(Continued from page 1 )

Guidelines for Sterilization  

The CDC guidelines state: Correct functioning of sterilization cycles should be verified for each sterilizer by the periodic (at least weekly) use of BIs. Consideration should be given for more frequent testing if the sterilizer is used multiple times each day or with use of a variation of sterilization cycles. Users should follow the manufacturer's directions concerning the appropriate placement of the BIs in the sterilizer; the preferred area for the BI placement is in the least-effective zone of the sterilizer--often near the door or the middle of the load near the drain.

In addition to conducting routine biological monitoring, equipment users should perform biological monitoring for the following occurrences:

  • Whenever a new type of packaging material or tray is used;
  • After training new sterilization personnel;
  • After a sterilizer process failure is indicated by a failed (positive) BI+;
  • After a sterilizer has been repaired;
  • After any change in the sterilizer loading procedures;
  • During initial use of a new sterilizer;
  • After relocation of an existing sterilizer; and
  • After electrical/power source failure.

The Importance of Compliance

In several studies, dental practices have demonstrated variability in sterilization compliance. For example, 68% of respondents believed they were sterilizing their instruments but did not use appropriate chemical sterilants or exposure times, and 49% of respondents did not challenge autoclaves with biological indicator.3 Other investigators using BIs have found a high proportion (15% to 65%) of positive spore tests after assessing the efficacy of sterilizers used in dental offices.4 In one study of Minnesota dental offices, operator error--rather than mechanical malfunction--caused 87% of sterilization failures.5 Common factors in the improper use of sterilizers include chamber overload, low temperature setting, inadequate exposure time, failure to preheat the sterilizer, and interruption of the cycle.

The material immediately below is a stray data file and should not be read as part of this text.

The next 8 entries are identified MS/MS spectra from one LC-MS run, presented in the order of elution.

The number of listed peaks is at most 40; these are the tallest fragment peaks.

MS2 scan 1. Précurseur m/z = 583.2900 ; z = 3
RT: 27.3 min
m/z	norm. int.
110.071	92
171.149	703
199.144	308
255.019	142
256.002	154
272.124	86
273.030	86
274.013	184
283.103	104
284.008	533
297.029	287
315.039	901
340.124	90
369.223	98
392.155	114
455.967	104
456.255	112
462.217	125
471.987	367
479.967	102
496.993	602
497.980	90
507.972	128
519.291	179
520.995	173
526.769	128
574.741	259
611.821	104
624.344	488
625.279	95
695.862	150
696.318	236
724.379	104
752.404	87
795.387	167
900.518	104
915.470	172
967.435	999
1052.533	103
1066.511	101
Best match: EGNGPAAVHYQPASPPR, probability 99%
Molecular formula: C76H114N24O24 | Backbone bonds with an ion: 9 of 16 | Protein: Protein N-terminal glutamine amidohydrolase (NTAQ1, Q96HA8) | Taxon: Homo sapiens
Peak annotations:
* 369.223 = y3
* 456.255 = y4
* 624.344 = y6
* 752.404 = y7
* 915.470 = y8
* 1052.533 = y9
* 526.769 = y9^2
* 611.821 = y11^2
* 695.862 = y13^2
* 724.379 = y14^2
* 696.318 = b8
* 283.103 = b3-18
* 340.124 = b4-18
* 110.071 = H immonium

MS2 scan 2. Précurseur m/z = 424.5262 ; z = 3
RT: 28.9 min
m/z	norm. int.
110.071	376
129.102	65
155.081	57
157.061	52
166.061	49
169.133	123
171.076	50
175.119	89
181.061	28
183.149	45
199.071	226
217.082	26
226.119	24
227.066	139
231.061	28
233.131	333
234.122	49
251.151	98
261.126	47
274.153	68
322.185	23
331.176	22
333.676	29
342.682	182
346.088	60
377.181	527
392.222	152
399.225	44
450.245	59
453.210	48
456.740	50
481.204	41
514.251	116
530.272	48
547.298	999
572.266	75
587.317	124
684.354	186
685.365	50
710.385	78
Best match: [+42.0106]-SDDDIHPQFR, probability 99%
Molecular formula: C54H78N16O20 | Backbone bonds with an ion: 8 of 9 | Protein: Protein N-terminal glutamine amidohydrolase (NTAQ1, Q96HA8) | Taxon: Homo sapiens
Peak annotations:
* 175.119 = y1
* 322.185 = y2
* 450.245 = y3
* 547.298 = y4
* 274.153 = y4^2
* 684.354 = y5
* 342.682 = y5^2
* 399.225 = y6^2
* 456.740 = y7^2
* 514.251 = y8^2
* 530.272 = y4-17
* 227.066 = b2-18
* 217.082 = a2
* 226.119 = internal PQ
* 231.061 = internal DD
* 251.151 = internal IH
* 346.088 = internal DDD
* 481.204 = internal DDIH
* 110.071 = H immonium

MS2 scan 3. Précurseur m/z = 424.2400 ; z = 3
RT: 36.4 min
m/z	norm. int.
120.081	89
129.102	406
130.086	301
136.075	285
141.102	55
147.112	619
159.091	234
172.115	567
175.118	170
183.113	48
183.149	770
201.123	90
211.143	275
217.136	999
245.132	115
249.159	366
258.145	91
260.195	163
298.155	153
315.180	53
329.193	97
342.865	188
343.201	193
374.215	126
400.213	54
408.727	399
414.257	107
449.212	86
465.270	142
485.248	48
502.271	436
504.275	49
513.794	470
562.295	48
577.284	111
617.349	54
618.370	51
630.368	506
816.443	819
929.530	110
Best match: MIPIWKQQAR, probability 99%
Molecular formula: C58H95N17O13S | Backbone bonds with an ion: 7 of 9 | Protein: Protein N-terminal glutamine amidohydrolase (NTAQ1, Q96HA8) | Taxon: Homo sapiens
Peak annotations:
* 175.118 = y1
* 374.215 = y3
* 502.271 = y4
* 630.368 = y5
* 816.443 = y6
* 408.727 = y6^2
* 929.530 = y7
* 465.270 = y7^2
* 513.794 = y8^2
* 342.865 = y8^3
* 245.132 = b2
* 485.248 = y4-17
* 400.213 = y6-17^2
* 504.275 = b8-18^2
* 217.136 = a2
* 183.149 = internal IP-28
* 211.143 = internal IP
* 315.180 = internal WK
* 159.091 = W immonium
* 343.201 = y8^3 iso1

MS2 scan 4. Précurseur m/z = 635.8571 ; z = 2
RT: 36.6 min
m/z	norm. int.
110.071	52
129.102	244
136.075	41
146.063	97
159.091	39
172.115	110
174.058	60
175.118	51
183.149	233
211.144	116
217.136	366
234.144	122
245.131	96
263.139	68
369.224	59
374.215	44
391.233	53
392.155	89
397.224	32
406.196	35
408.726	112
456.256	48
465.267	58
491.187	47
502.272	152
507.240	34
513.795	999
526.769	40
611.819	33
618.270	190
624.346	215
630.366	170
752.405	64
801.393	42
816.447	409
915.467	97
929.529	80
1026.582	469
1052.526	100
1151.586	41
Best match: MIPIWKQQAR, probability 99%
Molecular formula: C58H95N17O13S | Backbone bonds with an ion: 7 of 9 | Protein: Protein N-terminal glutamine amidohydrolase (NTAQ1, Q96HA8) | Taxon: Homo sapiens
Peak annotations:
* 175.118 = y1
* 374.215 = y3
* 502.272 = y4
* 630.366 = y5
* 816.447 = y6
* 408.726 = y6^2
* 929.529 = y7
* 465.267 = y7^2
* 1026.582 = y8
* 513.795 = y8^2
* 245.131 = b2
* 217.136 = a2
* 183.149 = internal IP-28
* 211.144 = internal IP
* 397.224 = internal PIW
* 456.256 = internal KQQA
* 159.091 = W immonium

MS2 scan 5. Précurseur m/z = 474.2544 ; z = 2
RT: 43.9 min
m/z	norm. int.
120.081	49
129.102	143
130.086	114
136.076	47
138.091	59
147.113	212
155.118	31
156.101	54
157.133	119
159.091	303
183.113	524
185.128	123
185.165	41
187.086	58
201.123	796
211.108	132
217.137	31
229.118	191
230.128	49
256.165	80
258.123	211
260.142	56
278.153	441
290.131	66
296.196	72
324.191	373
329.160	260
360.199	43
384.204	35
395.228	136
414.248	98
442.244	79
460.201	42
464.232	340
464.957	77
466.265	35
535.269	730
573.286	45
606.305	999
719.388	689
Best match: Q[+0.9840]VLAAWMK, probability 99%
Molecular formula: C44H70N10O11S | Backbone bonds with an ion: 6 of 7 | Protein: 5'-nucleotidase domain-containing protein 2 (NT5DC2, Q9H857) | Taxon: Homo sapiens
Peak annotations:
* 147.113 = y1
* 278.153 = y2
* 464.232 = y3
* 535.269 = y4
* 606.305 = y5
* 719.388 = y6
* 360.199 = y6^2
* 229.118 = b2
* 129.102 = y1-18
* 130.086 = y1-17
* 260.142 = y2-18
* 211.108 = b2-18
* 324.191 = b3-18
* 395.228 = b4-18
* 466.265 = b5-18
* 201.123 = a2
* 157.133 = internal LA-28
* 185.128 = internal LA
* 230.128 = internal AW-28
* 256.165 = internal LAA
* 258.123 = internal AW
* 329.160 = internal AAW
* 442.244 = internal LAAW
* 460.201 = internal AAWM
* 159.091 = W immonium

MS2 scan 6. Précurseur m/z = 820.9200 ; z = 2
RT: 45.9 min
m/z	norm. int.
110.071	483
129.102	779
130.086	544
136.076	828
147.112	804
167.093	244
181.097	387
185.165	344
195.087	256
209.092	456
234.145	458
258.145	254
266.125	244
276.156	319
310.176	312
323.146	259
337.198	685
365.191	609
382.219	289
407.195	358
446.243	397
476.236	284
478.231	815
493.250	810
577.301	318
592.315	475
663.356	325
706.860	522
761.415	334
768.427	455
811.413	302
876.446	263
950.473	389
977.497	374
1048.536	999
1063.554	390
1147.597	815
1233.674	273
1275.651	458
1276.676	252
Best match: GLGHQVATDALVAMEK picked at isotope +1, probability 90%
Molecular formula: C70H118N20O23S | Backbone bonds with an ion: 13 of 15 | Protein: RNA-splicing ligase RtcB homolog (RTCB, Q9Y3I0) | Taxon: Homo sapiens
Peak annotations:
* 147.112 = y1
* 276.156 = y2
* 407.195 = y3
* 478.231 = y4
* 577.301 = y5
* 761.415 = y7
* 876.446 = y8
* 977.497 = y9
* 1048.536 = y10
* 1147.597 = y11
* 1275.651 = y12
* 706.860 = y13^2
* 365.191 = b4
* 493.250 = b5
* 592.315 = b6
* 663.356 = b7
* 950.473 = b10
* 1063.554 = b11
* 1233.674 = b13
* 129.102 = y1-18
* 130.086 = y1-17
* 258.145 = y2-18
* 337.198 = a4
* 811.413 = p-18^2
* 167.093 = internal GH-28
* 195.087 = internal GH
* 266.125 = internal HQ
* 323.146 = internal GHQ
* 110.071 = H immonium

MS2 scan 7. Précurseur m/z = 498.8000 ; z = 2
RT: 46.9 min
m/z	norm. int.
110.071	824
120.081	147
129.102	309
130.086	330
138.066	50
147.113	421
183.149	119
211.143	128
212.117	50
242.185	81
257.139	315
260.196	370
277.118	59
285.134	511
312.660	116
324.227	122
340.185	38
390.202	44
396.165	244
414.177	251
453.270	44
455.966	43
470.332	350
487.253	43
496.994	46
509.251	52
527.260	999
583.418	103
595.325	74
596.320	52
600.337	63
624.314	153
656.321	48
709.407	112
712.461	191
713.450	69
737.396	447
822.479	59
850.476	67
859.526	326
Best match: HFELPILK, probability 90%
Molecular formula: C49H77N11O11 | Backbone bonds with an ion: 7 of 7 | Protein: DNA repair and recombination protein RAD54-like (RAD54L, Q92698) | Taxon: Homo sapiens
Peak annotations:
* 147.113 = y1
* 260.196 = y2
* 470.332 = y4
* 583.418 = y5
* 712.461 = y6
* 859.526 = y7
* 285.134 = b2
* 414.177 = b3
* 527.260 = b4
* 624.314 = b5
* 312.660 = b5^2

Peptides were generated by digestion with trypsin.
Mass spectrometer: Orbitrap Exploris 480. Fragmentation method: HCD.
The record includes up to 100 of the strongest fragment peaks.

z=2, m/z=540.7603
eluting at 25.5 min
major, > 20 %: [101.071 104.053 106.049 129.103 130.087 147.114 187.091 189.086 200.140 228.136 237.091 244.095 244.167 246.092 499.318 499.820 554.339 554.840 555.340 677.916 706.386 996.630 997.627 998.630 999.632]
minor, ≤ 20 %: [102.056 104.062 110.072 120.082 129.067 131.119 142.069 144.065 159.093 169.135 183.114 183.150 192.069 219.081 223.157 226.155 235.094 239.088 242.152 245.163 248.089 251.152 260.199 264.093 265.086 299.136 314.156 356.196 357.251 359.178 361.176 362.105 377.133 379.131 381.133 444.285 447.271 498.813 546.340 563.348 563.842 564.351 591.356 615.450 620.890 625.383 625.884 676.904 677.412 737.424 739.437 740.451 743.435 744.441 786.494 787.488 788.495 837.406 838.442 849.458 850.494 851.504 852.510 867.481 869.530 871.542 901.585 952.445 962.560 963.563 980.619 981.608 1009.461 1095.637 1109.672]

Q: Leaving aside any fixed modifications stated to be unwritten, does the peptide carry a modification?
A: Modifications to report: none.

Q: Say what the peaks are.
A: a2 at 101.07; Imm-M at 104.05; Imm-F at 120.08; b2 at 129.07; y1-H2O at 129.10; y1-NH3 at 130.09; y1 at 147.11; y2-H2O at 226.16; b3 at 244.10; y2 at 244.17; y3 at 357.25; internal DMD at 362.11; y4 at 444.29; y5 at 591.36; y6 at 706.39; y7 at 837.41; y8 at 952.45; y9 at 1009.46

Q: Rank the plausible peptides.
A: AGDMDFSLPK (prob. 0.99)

On December 8, 2011, the Supreme Judicial Court of Massachusetts affirmed the final decision and order of the Board of Registration in Dentistry, suspending the license of a dentist who failed to conduct and record weekly spore testing. The dentist’s failure constituted dental malpractice. The entire summary of Chadwick vs. Board of Registration in Dentistry case #SJC-10831 is available on the Internet.

In March, a health center in Wisconsin contacted the families of eight school children who were treated in a mobile clinic with potential exposure to blood-borne pathogens due to use of improperly sterilized instruments. Some of the instrument packages used during treatment displayed failed chemical indicators that would have identified either a procedural or processing sterilization error.

Documenting Sterilization

An accurately detailed and consistent documentation establishes accountability for sterilization. The information to be included with each sterilization cycle includes:

  • Sterilizer identification (serial) number;
  • Full date;
  • Operator identification;
  • Duration and temperature of the sterilization cycle (if not provided by a machine printout) (Figure 2);
  • Description of the general contents of the load;
  • Test results of biological monitoring (pass or fail);
  • Repair and preventive maintenance procedures; and
  • Special notes citing conditions outside of normal procedures, i.e. different operators or load content.

Clinicians should refer to state or local regulation guidelines for the length of time such documentation should be retained.


Effective sterilization is critical to safety and optimal patient care. Proper functioning of the sterilization process should be routinely monitored and documented using mechanical, chemical, and biological methods.

*General Manager & Director of Education, Crosstex International, Englewood, CO.



  1. Rutala WA, Weber, DJ et al. Guideline for disinfection and sterilization in healthcare facilities, 2008; Available at: http://www.cdc.gov/hicpac/pdf/guidelines/Disinfection_Nov_2008.pdf. Accessed March 1, 2012.
  2. KohnWG, Collins AS, Cleveland JL, et al. Guidelines for infection control in dental healthcare settings – 2003. MMWR Recomm Rep. 2003. Available at http://www.cdc.gov/mmwr/preview/mmwrhtml/rr5217a1.htm. Accessed March 1, 2012.
  3. Gurevich I, Dubin R, Cunha BA. Dental instrument and device sterilization and disinfection practices. J Hosp Infect 1996;32:295-304.
  4. Smith A, Dickson M, Aitken J, Bagg J. Contaminated dental instruments. J Hosp Infect 2002;51:233-235.
  5. Hastreiter RJ, Molinari JA, Falken MC, et al. Effectiveness of dental office instrument sterilization procedures. J Am Dent Assoc 1991;122:51-56.
  6. Wahlberg, D. Access says 8 children givendental care with improperly sterilized instruments. Wisconsin State J 2012; March.Available at: http://host.madison.com/wsj/news/local/health_med_fit/access. Accessed March, 2012.